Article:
Related Links

Recommended Links

Give the Composers Timeline Poster

Site News

What's New for
Winter 2018/2019?

Site Search

Follow us on
Facebook    Twitter


In association with
Amazon UKAmazon GermanyAmazon CanadaAmazon FranceAmazon Japan

CD Universe



Sheet Music Plus Featured Sale

CD Review

Alexander Borodin


  • Symphony #1
  • Symphony #2
  • Symphony #3 (orch. Glazunov)
Seattle Symphony Orchestra/Gerard Schwarz
Naxos 8.572786
Find it at AmazonFind it at Amazon UKFind it at Amazon GermanyFind it at Amazon CanadaFind it at Amazon FranceFind it at Amazon JapanOrder Now from Find it at JPC

These are outstanding performances, especially of the Symphonies #1 and #3, which have sorely lacked for good readings in such good sound. As far as complete sets go, there have really been two options for collectors; Loris Tjeknavorian on RCA, and Andrew Davis, now on Newton Classics. Both are excellent, both are in fine sound, and most importantly, both are fairly easy to find. This disc from 2011 is the third option, and arguably the best.

For one thing, all three symphonies are on one budget-priced disc; the aforementioned sets use at least two. Secondly, these performances sound absolutely stunning and make the two lesser-known works legitimately interesting. Loris Tjeknavorian is possibly more exciting – especially in the Symphony #2 – but Schwarz has the better orchestra and more modern recording. 2011 was also the year in which Schwarz and his orchestra released two marvelous volumes of Rimsky-Korsakoff, and so Russian music was clearly a strength during the maestro's final seasons with that ensemble. The quality of ensemble far outclasses most "classic" Russian issues, while the engineering is similarly first-class.

In the Symphony #1, Schwarz manages to give the music real shape and highlights the Russian spirit of this work very effectively. I read a review here that said the work was largely optimistic and had little emotional range. In the wrong hands, that is assuredly true, but with a fine musician at the helm, things get more interesting. The opening is aptly weighty, allowing the marvelous lower voices of the Seattle Symphony to grab our attention. String playing is wonderful throughout, but then, so is everyone else's. I find the soaring melodies greatly enhanced by such crisp articulation. The sound is warm and enhances my enthusiasm; less dry than this team's Rimsky project, the full sonority of the orchestra is clearly audible. That's a good thing, too. The climaxes here are genuinely explosive, and there actually is a wide range of moods and tones within the work. All this praise for the technical side of things cannot entirely convince me that the work is unjustly neglected, though. Despite the conductor's best efforts and expressive touches, I find the piece somewhat rambling and superficially exciting. A great reading like this is still most welcome.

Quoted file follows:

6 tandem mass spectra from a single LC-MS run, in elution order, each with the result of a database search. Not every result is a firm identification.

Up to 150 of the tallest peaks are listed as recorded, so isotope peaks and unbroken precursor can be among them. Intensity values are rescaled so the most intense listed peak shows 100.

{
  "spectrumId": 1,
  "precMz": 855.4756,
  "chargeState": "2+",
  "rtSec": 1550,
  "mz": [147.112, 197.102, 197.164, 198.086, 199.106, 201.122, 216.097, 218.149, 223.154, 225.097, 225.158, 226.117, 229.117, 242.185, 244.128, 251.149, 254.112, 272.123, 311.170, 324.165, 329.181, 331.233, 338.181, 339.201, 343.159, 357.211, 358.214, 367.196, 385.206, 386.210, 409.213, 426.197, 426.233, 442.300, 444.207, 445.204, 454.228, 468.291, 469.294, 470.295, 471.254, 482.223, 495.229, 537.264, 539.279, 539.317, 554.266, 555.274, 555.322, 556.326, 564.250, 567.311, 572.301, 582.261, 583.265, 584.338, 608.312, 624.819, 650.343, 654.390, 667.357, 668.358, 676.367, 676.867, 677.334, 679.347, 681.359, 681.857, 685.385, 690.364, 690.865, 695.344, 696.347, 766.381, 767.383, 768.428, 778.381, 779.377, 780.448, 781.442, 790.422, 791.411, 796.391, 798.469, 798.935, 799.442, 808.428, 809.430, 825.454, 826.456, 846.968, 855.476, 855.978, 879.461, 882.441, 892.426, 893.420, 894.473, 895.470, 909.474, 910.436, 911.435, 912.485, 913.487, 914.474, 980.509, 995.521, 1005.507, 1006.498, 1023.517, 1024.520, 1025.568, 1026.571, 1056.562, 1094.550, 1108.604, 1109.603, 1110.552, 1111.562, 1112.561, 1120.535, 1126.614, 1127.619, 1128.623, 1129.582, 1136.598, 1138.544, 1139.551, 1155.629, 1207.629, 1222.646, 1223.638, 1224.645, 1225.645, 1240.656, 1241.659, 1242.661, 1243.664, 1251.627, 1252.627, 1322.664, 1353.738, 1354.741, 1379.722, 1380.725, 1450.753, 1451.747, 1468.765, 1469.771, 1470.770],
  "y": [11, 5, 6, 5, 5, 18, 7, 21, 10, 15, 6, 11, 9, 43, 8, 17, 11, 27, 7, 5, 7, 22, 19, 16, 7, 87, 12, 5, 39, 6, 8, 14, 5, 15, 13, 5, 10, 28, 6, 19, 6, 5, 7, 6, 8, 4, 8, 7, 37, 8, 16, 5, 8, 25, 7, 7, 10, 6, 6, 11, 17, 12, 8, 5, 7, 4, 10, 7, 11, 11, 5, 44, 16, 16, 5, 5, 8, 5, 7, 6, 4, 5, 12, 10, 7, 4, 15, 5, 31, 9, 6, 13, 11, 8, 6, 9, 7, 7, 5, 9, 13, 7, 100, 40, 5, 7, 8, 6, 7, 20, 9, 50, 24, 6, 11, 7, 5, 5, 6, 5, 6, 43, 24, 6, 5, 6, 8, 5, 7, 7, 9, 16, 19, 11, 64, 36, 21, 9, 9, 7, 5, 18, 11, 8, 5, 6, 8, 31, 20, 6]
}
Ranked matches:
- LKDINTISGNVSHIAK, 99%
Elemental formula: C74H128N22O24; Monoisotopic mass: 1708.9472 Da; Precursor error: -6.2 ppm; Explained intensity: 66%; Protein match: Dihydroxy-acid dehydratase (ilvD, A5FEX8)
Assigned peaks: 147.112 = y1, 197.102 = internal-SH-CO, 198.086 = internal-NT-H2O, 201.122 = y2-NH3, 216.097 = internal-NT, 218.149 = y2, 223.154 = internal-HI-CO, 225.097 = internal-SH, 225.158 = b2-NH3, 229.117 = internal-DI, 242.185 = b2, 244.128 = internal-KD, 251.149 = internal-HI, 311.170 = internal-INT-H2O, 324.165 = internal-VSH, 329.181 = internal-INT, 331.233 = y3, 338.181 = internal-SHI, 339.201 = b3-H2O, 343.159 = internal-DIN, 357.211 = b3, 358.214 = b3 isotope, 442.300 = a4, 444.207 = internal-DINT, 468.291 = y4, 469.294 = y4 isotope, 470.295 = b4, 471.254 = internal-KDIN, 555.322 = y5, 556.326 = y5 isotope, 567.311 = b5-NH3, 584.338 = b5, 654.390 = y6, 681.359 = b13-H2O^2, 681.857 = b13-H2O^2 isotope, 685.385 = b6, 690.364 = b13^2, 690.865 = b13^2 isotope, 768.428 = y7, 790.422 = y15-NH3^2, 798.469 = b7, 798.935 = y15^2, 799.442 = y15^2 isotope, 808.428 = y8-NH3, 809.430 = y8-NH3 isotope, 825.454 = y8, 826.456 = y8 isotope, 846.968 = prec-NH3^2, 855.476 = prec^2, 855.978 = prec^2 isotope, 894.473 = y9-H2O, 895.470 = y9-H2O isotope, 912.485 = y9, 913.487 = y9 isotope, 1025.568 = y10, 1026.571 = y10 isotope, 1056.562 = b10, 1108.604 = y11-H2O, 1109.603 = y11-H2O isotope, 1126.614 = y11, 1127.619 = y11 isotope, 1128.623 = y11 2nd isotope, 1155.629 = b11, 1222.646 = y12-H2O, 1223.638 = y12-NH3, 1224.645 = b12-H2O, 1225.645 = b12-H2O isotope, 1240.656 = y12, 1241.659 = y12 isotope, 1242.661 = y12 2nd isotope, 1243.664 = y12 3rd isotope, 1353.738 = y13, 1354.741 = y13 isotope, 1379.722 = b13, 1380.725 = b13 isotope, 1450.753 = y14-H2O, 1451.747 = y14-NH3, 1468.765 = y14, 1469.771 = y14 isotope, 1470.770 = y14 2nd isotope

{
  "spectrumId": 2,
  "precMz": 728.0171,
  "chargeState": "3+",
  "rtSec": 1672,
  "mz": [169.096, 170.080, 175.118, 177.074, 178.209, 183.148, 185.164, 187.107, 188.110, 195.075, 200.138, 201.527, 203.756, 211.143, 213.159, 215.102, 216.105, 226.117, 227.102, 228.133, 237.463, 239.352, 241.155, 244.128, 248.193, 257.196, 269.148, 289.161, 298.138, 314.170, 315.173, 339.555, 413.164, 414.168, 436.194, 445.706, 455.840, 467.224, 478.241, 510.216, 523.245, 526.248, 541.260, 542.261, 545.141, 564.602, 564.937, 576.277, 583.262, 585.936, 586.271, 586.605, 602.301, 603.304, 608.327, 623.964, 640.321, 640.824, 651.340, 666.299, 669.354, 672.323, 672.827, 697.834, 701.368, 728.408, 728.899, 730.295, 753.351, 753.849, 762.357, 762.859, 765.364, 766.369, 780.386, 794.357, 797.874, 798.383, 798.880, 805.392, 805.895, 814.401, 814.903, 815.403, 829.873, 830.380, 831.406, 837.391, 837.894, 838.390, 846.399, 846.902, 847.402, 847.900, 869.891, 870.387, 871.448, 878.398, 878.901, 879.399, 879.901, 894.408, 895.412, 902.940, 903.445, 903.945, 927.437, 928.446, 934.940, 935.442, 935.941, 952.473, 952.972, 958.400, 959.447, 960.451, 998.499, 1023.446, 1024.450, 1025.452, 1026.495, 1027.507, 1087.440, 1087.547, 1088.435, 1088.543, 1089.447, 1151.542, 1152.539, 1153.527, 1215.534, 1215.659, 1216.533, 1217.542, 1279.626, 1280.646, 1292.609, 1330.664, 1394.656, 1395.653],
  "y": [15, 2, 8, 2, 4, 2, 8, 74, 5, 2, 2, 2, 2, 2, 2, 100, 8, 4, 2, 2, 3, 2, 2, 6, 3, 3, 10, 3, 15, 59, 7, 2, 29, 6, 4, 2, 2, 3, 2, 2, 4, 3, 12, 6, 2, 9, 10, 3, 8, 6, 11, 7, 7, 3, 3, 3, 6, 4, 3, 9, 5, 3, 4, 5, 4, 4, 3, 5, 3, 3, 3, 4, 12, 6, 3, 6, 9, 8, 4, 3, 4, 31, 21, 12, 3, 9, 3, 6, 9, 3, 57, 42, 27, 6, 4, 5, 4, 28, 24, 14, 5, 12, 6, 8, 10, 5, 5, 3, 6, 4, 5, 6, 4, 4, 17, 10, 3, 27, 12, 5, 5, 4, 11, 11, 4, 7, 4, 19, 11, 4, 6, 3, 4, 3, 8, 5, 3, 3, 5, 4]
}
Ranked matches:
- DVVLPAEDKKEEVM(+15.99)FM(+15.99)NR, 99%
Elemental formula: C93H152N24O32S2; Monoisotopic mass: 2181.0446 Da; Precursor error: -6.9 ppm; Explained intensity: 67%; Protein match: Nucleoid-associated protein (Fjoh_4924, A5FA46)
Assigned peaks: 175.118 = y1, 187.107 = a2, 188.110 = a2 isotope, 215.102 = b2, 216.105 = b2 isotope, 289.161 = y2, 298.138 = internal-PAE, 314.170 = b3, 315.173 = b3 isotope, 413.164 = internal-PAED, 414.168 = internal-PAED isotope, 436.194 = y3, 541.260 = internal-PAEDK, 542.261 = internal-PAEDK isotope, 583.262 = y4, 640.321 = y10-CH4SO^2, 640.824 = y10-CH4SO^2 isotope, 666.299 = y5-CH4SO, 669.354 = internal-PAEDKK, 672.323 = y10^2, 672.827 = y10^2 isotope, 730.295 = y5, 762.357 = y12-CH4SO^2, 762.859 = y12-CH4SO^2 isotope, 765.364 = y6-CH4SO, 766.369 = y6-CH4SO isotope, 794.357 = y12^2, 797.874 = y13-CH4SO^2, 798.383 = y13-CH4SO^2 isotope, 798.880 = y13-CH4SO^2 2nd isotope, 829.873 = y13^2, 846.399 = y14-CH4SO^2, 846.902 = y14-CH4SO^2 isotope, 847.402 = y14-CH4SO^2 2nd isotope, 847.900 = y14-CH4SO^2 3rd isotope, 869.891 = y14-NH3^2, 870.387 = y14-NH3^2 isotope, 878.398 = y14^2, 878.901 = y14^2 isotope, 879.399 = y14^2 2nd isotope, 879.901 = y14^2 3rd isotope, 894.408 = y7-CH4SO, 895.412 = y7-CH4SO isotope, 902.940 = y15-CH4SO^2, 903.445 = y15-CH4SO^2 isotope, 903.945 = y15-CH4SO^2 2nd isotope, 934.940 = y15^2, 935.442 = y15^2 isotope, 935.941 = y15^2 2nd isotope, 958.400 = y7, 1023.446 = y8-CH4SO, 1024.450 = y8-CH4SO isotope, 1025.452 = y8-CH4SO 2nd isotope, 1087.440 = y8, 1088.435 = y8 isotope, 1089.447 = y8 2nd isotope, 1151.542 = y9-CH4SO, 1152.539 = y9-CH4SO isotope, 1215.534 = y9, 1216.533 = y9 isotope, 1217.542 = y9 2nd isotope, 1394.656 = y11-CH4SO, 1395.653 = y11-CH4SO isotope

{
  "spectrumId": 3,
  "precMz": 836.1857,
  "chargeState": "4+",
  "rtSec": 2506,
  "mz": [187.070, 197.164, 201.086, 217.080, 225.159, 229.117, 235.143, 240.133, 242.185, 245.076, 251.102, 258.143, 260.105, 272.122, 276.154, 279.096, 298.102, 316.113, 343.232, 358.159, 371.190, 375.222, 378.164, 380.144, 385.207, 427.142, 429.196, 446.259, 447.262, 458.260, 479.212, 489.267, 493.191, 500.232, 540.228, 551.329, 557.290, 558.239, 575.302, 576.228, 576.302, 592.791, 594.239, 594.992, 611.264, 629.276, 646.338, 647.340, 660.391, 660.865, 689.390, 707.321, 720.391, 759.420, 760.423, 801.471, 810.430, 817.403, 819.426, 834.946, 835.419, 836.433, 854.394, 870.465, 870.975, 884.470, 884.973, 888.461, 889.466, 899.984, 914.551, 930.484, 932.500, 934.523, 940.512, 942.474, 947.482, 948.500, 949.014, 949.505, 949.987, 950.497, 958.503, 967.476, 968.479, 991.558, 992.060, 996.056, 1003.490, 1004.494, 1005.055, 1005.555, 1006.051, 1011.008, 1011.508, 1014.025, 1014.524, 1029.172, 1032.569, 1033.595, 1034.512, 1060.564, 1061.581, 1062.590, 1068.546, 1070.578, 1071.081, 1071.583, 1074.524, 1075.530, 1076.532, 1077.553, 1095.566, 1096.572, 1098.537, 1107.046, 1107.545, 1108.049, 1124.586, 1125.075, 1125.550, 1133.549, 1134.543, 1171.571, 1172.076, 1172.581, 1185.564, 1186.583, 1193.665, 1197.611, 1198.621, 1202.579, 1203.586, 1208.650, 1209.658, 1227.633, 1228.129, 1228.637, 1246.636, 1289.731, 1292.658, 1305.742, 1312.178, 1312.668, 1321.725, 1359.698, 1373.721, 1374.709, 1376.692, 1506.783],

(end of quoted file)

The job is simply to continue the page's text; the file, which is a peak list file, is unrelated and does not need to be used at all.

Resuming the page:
If the Symphony #1 is musically so-so, the Symphony #2 is amazing. In fact, many of my favorite books on music call it one of the finest Russian symphonies of all. Certainly, it outclasses the other entries from the "Mighty Five". Borodin had wonderful ideas, but – as is well-known by now – his work as one of his nation's foremost chemists and teachers seriously hampered his ability to complete his work. Here, everything comes together to create a musical masterpiece. This is a tremendous reading of fervor and passion, with Schwarz generating a ton of heat despite a steadfast refusal to rush. Once again, the low strings and brass in the Seattle ranks grab your attention off the bat. Schwarz was in his final year at the helm here, and had created his own personal ensemble. Everyone plays extremely well, with tons of personality and beauty to boot. Wonderfully recorded, this is a prime recommendation.

While the two movements of the Symphony #3 don't lack in color (nothing Borodin ever wrote lacks for that) I find the "work" a curio more than anything else. There seems to be an idea that if something in classical music is left unfinished, then it must have hidden treasures lurking within it. Borodin was no Schubert, Mozart, or Mahler. While this is lovely music, it simply isn't a neglected masterpiece. On the other hand, I've never heard a better case for it than the one we have here, and I probably won't go looking for another one. In short, Schwarz gives the outer Symphonies everything he has, and it's enough for me. With an unquestionably great Symphony #2 in the middle, this could be the only disc of this music you ever need.

Copyright © 2014, Brian Wigman